Recently, Peter J. Reilly, the Private Wealth Services Managing Director for Grant Thornton, commented on Forbes about the dilemma moderately wealthy individuals face with the desire to take advantage of the $5 million Unified Gift Tax Credit in 2012, but also insure their financial security. Click here to read Peter’s April 22, 2012 commentary.
How then to determine how much can be gifted, and still give the client financial security? The reality is that the client does not need access to all of their discretionary equity so long as they can retain the required financial support from the gift they need without either risking inclusion in their estate, or inclusion by their creditors as a fraudulent gift.
Here is how I handle things for my $5-10 million clients:
- I draw up a “personal balance sheet” that shows their assets, and their current and projected liabilities. The difference is the client’s “Discretionary Equity”.
- Based on the client’s individual tax, financial and risk profile, we break the Discretionary Equity into:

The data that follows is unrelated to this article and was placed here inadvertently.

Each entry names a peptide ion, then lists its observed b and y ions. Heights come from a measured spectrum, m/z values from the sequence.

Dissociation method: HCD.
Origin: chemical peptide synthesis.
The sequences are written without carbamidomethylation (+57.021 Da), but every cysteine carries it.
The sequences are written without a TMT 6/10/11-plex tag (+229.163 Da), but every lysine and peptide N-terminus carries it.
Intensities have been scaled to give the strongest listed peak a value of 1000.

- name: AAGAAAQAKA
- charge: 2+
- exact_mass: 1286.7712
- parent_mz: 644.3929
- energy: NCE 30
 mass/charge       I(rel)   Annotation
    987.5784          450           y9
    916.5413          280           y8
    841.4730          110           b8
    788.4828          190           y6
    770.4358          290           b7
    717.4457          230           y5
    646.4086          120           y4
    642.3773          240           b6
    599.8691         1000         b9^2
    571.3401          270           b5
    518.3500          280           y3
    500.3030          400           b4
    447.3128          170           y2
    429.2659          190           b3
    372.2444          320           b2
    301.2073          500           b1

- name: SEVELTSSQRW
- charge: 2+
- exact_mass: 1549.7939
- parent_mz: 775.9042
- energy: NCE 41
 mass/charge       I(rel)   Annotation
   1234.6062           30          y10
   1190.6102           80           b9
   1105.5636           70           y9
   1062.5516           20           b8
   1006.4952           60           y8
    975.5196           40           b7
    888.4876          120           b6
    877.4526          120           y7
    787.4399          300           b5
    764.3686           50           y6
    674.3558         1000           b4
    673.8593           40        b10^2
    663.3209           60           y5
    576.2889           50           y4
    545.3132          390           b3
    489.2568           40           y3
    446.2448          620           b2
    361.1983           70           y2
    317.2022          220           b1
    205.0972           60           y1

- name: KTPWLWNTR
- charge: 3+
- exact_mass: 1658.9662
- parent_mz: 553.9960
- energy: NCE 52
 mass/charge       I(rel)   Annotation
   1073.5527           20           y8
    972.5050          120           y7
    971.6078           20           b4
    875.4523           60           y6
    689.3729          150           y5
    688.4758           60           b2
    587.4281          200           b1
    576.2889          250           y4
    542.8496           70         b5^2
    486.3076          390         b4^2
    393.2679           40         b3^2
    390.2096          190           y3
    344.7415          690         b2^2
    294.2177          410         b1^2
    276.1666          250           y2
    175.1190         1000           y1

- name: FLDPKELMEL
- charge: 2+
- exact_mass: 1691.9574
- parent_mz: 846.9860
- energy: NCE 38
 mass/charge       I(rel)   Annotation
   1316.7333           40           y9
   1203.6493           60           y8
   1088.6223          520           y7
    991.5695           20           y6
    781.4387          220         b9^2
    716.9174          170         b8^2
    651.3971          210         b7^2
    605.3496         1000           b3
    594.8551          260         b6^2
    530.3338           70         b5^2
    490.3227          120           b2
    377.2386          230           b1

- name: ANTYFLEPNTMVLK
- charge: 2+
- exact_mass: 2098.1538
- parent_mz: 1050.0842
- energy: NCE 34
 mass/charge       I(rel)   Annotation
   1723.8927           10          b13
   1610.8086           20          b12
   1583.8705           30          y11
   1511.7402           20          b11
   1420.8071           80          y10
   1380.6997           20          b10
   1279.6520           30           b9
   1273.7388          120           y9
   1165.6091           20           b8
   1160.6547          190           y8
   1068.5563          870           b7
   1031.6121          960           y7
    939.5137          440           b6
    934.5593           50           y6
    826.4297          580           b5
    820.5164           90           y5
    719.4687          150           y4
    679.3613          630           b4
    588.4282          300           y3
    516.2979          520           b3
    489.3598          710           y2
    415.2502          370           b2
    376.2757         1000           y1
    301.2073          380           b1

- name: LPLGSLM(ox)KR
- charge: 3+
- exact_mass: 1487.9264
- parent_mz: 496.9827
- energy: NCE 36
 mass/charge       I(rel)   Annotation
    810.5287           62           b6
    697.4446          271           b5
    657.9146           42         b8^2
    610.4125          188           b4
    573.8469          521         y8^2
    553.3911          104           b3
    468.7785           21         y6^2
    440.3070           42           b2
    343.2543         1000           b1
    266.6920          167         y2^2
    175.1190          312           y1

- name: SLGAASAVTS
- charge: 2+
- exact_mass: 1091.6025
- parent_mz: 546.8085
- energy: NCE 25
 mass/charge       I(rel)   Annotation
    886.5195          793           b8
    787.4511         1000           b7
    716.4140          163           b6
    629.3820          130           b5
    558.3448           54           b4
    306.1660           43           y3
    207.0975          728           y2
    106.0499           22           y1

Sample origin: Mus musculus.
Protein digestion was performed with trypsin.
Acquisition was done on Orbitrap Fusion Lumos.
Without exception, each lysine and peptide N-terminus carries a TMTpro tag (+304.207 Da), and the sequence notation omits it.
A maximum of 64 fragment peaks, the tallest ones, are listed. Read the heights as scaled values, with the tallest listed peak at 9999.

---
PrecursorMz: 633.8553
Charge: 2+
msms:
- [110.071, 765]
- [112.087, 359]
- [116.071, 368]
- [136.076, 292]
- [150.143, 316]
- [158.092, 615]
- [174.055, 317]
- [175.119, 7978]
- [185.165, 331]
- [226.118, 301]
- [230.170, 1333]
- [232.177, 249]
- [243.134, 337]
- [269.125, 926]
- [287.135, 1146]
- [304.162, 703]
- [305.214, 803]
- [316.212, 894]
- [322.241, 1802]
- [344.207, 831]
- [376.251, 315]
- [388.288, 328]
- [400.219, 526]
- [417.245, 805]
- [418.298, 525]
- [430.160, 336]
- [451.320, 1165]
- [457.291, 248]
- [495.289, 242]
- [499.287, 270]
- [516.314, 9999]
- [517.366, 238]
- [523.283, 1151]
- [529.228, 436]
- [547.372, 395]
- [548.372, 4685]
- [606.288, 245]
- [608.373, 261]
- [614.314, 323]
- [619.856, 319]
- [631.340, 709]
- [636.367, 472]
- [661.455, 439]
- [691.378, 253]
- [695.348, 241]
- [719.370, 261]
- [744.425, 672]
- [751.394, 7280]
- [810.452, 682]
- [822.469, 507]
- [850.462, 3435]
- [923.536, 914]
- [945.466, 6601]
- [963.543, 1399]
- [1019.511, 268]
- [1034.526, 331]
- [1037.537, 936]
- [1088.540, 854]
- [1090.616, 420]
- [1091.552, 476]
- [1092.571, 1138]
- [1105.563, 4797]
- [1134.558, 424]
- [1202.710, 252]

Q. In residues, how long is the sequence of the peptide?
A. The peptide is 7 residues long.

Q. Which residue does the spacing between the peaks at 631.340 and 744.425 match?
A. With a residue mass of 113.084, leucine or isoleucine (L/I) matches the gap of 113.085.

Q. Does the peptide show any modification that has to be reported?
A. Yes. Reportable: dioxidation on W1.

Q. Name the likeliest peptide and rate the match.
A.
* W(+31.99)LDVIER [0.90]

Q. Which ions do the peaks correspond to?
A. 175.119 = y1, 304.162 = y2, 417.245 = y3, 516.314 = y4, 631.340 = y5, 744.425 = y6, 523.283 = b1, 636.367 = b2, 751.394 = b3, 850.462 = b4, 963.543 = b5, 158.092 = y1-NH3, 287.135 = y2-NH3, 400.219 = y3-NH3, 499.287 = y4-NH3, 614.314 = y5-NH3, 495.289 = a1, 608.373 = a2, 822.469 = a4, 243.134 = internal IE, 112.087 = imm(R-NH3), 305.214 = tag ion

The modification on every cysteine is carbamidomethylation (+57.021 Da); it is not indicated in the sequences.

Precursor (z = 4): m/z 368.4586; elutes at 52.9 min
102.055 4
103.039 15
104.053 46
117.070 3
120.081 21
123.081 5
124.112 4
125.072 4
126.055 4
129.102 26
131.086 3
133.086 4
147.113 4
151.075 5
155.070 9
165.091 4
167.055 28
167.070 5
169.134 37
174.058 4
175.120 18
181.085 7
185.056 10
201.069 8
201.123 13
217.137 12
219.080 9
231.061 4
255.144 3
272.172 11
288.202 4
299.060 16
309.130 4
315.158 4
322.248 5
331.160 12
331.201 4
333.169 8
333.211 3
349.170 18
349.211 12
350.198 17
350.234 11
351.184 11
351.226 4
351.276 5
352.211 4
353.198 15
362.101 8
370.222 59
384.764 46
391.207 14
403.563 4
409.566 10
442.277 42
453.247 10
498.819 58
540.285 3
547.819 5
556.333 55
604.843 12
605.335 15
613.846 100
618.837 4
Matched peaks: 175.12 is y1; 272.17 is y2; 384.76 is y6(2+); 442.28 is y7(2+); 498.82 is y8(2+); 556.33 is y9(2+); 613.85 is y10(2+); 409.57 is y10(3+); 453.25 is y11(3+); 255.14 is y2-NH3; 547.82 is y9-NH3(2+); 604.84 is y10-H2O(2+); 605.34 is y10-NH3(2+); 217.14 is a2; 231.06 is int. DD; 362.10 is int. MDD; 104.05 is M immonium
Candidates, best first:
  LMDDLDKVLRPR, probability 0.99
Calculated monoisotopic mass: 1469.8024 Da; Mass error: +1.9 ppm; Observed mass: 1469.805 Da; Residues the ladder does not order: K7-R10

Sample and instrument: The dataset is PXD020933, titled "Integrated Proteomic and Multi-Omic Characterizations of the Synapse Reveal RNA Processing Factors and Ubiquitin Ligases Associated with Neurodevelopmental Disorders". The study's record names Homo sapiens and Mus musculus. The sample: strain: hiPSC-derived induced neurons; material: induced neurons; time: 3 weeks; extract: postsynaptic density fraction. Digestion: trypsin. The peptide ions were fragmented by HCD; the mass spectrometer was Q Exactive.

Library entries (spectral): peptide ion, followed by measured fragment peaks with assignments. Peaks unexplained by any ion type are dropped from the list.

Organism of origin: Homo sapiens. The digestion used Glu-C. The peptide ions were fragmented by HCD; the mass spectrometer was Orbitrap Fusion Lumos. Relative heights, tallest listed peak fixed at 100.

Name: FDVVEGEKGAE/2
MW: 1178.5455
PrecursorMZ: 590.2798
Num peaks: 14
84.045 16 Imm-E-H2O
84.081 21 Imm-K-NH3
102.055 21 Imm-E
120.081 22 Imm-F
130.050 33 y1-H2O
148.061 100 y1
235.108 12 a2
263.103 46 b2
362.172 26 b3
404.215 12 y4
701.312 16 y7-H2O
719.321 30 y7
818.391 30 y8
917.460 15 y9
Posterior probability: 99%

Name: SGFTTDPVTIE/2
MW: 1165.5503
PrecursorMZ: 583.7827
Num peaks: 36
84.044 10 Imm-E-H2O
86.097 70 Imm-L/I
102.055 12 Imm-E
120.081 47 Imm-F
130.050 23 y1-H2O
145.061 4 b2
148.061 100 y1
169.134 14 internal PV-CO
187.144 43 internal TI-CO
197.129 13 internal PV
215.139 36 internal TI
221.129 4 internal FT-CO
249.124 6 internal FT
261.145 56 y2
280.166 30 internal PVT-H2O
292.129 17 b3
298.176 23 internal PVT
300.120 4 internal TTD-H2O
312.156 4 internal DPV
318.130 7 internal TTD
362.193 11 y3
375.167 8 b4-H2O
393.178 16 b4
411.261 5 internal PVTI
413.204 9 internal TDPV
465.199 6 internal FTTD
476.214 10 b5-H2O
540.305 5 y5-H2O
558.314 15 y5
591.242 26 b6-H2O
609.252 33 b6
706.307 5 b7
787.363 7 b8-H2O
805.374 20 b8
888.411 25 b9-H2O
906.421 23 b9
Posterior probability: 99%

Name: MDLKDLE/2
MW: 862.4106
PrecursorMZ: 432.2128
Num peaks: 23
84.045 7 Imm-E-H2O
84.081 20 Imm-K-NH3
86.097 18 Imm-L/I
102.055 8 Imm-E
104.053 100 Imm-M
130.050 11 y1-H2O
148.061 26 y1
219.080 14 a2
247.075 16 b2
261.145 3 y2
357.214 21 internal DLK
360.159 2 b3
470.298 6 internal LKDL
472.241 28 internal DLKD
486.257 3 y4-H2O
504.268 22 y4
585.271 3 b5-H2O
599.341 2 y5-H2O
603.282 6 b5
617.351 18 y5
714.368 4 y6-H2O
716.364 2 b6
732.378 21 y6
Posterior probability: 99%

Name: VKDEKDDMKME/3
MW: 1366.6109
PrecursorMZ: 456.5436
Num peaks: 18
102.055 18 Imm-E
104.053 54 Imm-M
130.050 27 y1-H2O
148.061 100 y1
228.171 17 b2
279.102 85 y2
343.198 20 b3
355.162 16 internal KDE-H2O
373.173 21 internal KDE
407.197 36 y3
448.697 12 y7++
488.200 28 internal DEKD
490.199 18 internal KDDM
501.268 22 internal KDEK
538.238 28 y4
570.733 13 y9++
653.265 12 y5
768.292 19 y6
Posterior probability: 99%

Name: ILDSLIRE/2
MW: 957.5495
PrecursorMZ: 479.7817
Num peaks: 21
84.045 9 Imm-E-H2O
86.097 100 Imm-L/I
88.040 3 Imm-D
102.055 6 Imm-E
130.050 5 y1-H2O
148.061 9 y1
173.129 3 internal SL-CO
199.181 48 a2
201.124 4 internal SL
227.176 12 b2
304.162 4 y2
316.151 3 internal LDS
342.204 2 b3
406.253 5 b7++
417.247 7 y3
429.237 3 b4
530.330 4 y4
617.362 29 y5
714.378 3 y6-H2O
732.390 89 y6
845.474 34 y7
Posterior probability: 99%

- Short term (< 1 year),
- Intermediate (1-5 years),
- Long term (5-10 years), and
- Secular (10+ years) investment tranches.
- Depending on the client’s age, place those investment assets that they are planning on secular investment planning into a gifting program.
- And I always use tangible assets (artwork, collections, legacy real estate) that are “legacy assets”, difficult to value in an estate, likely to have higher capital gains tax treatment and transaction costs, and from which the client is not getting any active income for gifting.
Here is a brief list of some of the techniques that can be used in 2012 that allow clients to give away principal without giving away income:
- Grantor Retained Annuity Trust
- Grantor Retained Income Trust
- Private Annuity
- Installment Sale
- Sale of Remainder Interest
- Split Purchase
- Recapitalized Corporation
- Recapitalized Partnership
- Charitable Remainder Trust.